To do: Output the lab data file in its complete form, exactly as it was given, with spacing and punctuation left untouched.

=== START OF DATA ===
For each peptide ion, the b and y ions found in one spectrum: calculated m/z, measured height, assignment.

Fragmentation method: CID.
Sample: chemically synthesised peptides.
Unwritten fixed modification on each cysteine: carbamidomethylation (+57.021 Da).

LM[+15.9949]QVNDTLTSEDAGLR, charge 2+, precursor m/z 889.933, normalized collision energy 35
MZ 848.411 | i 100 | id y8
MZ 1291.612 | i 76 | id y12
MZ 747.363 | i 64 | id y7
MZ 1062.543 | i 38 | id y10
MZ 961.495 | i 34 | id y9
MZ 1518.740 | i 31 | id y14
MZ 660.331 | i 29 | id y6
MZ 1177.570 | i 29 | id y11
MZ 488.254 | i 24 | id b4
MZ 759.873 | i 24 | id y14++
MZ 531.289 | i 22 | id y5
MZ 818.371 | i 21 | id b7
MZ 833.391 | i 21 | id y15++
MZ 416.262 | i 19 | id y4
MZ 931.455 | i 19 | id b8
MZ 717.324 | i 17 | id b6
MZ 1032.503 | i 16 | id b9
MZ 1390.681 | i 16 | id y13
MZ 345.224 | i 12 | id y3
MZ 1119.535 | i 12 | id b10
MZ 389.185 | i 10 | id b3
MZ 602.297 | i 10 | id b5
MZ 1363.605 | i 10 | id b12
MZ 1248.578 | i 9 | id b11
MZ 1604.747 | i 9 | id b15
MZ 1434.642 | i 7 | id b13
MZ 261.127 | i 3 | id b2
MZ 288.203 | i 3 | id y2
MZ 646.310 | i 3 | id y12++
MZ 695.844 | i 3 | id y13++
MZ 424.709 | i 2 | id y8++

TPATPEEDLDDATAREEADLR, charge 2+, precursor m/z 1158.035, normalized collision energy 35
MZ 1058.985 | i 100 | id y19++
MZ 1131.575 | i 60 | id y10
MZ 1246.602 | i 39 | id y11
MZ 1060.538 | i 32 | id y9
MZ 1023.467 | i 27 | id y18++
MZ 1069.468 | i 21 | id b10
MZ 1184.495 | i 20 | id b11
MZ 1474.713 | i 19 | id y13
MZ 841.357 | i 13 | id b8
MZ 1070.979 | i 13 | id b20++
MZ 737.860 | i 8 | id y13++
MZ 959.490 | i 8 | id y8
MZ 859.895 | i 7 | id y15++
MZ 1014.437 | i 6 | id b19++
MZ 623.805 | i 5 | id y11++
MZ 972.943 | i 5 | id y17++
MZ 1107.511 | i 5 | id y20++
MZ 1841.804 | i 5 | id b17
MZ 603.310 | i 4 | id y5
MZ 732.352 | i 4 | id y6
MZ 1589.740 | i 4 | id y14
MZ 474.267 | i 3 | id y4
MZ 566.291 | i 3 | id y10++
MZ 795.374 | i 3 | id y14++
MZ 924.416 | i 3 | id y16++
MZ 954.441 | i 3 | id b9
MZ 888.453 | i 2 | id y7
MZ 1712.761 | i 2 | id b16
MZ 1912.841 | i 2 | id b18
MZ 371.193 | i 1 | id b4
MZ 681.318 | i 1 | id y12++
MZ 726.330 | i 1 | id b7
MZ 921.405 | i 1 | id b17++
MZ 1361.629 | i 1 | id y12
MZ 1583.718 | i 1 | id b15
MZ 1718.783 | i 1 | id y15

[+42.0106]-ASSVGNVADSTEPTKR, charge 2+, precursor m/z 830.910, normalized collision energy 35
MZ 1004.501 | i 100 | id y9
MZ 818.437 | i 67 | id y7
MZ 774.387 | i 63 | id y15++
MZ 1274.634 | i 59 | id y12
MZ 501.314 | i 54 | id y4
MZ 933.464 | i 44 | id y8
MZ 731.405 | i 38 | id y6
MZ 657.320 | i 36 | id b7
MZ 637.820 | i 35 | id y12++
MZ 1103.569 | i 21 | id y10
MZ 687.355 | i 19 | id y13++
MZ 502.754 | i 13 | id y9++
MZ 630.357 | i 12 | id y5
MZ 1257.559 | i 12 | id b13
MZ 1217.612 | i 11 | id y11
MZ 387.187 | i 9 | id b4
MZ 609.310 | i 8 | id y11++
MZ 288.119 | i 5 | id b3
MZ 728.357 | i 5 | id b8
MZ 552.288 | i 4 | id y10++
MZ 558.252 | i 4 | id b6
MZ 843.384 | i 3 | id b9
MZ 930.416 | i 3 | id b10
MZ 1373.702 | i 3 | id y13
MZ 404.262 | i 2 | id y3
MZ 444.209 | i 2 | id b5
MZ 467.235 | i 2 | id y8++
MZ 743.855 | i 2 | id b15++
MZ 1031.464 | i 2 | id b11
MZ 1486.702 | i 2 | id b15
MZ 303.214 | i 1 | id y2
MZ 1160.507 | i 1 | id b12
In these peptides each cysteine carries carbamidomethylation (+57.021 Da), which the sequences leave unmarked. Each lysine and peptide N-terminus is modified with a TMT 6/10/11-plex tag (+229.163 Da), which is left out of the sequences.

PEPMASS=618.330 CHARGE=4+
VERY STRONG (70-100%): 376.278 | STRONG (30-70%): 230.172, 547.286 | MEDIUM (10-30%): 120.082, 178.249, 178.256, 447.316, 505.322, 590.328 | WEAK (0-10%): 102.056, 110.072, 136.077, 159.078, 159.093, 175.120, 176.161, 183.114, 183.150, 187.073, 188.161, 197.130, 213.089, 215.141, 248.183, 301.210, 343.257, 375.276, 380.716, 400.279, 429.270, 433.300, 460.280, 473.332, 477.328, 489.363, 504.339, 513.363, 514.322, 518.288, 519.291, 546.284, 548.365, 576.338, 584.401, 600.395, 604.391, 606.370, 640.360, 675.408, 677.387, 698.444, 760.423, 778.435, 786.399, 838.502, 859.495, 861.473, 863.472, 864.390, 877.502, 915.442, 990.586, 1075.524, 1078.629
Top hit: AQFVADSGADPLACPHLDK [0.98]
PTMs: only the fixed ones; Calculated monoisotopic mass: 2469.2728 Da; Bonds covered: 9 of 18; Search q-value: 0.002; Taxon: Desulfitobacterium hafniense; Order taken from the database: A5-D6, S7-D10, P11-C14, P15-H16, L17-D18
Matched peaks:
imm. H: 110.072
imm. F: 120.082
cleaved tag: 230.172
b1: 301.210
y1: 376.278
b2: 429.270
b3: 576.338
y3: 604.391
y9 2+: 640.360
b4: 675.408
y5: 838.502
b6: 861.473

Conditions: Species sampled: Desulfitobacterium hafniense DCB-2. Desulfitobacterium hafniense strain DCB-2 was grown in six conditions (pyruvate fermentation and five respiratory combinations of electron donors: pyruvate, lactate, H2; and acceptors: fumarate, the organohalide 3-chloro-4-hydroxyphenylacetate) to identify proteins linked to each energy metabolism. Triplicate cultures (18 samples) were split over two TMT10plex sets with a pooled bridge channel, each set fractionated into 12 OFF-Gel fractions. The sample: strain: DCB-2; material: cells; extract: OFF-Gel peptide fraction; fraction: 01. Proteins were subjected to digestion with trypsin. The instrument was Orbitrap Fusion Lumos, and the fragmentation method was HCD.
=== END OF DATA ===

For each peptide ion, the b and y ions found in one spectrum: calculated m/z, measured height, assignment.

Fragmentation method: CID.
Sample: chemically synthesised peptides.
Unwritten fixed modification on each cysteine: carbamidomethylation (+57.021 Da).

LM[+15.9949]QVNDTLTSEDAGLR, charge 2+, precursor m/z 889.933, normalized collision energy 35
MZ 848.411 | i 100 | id y8
MZ 1291.612 | i 76 | id y12
MZ 747.363 | i 64 | id y7
MZ 1062.543 | i 38 | id y10
MZ 961.495 | i 34 | id y9
MZ 1518.740 | i 31 | id y14
MZ 660.331 | i 29 | id y6
MZ 1177.570 | i 29 | id y11
MZ 488.254 | i 24 | id b4
MZ 759.873 | i 24 | id y14++
MZ 531.289 | i 22 | id y5
MZ 818.371 | i 21 | id b7
MZ 833.391 | i 21 | id y15++
MZ 416.262 | i 19 | id y4
MZ 931.455 | i 19 | id b8
MZ 717.324 | i 17 | id b6
MZ 1032.503 | i 16 | id b9
MZ 1390.681 | i 16 | id y13
MZ 345.224 | i 12 | id y3
MZ 1119.535 | i 12 | id b10
MZ 389.185 | i 10 | id b3
MZ 602.297 | i 10 | id b5
MZ 1363.605 | i 10 | id b12
MZ 1248.578 | i 9 | id b11
MZ 1604.747 | i 9 | id b15
MZ 1434.642 | i 7 | id b13
MZ 261.127 | i 3 | id b2
MZ 288.203 | i 3 | id y2
MZ 646.310 | i 3 | id y12++
MZ 695.844 | i 3 | id y13++
MZ 424.709 | i 2 | id y8++

TPATPEEDLDDATAREEADLR, charge 2+, precursor m/z 1158.035, normalized collision energy 35
MZ 1058.985 | i 100 | id y19++
MZ 1131.575 | i 60 | id y10
MZ 1246.602 | i 39 | id y11
MZ 1060.538 | i 32 | id y9
MZ 1023.467 | i 27 | id y18++
MZ 1069.468 | i 21 | id b10
MZ 1184.495 | i 20 | id b11
MZ 1474.713 | i 19 | id y13
MZ 841.357 | i 13 | id b8
MZ 1070.979 | i 13 | id b20++
MZ 737.860 | i 8 | id y13++
MZ 959.490 | i 8 | id y8
MZ 859.895 | i 7 | id y15++
MZ 1014.437 | i 6 | id b19++
MZ 623.805 | i 5 | id y11++
MZ 972.943 | i 5 | id y17++
MZ 1107.511 | i 5 | id y20++
MZ 1841.804 | i 5 | id b17
MZ 603.310 | i 4 | id y5
MZ 732.352 | i 4 | id y6
MZ 1589.740 | i 4 | id y14
MZ 474.267 | i 3 | id y4
MZ 566.291 | i 3 | id y10++
MZ 795.374 | i 3 | id y14++
MZ 924.416 | i 3 | id y16++
MZ 954.441 | i 3 | id b9
MZ 888.453 | i 2 | id y7
MZ 1712.761 | i 2 | id b16
MZ 1912.841 | i 2 | id b18
MZ 371.193 | i 1 | id b4
MZ 681.318 | i 1 | id y12++
MZ 726.330 | i 1 | id b7
MZ 921.405 | i 1 | id b17++
MZ 1361.629 | i 1 | id y12
MZ 1583.718 | i 1 | id b15
MZ 1718.783 | i 1 | id y15

[+42.0106]-ASSVGNVADSTEPTKR, charge 2+, precursor m/z 830.910, normalized collision energy 35
MZ 1004.501 | i 100 | id y9
MZ 818.437 | i 67 | id y7
MZ 774.387 | i 63 | id y15++
MZ 1274.634 | i 59 | id y12
MZ 501.314 | i 54 | id y4
MZ 933.464 | i 44 | id y8
MZ 731.405 | i 38 | id y6
MZ 657.320 | i 36 | id b7
MZ 637.820 | i 35 | id y12++
MZ 1103.569 | i 21 | id y10
MZ 687.355 | i 19 | id y13++
MZ 502.754 | i 13 | id y9++
MZ 630.357 | i 12 | id y5
MZ 1257.559 | i 12 | id b13
MZ 1217.612 | i 11 | id y11
MZ 387.187 | i 9 | id b4
MZ 609.310 | i 8 | id y11++
MZ 288.119 | i 5 | id b3
MZ 728.357 | i 5 | id b8
MZ 552.288 | i 4 | id y10++
MZ 558.252 | i 4 | id b6
MZ 843.384 | i 3 | id b9
MZ 930.416 | i 3 | id b10
MZ 1373.702 | i 3 | id y13
MZ 404.262 | i 2 | id y3
MZ 444.209 | i 2 | id b5
MZ 467.235 | i 2 | id y8++
MZ 743.855 | i 2 | id b15++
MZ 1031.464 | i 2 | id b11
MZ 1486.702 | i 2 | id b15
MZ 303.214 | i 1 | id y2
MZ 1160.507 | i 1 | id b12
In these peptides each cysteine carries carbamidomethylation (+57.021 Da), which the sequences leave unmarked. Each lysine and peptide N-terminus is modified with a TMT 6/10/11-plex tag (+229.163 Da), which is left out of the sequences.

PEPMASS=618.330 CHARGE=4+
VERY STRONG (70-100%): 376.278 | STRONG (30-70%): 230.172, 547.286 | MEDIUM (10-30%): 120.082, 178.249, 178.256, 447.316, 505.322, 590.328 | WEAK (0-10%): 102.056, 110.072, 136.077, 159.078, 159.093, 175.120, 176.161, 183.114, 183.150, 187.073, 188.161, 197.130, 213.089, 215.141, 248.183, 301.210, 343.257, 375.276, 380.716, 400.279, 429.270, 433.300, 460.280, 473.332, 477.328, 489.363, 504.339, 513.363, 514.322, 518.288, 519.291, 546.284, 548.365, 576.338, 584.401, 600.395, 604.391, 606.370, 640.360, 675.408, 677.387, 698.444, 760.423, 778.435, 786.399, 838.502, 859.495, 861.473, 863.472, 864.390, 877.502, 915.442, 990.586, 1075.524, 1078.629
Top hit: AQFVADSGADPLACPHLDK [0.98]
PTMs: only the fixed ones; Calculated monoisotopic mass: 2469.2728 Da; Bonds covered: 9 of 18; Search q-value: 0.002; Taxon: Desulfitobacterium hafniense; Order taken from the database: A5-D6, S7-D10, P11-C14, P15-H16, L17-D18
Matched peaks:
imm. H: 110.072
imm. F: 120.082
cleaved tag: 230.172
b1: 301.210
y1: 376.278
b2: 429.270
b3: 576.338
y3: 604.391
y9 2+: 640.360
b4: 675.408
y5: 838.502
b6: 861.473

Conditions: Species sampled: Desulfitobacterium hafniense DCB-2. Desulfitobacterium hafniense strain DCB-2 was grown in six conditions (pyruvate fermentation and five respiratory combinations of electron donors: pyruvate, lactate, H2; and acceptors: fumarate, the organohalide 3-chloro-4-hydroxyphenylacetate) to identify proteins linked to each energy metabolism. Triplicate cultures (18 samples) were split over two TMT10plex sets with a pooled bridge channel, each set fractionated into 12 OFF-Gel fractions. The sample: strain: DCB-2; material: cells; extract: OFF-Gel peptide fraction; fraction: 01. Proteins were subjected to digestion with trypsin. The instrument was Orbitrap Fusion Lumos, and the fragmentation method was HCD.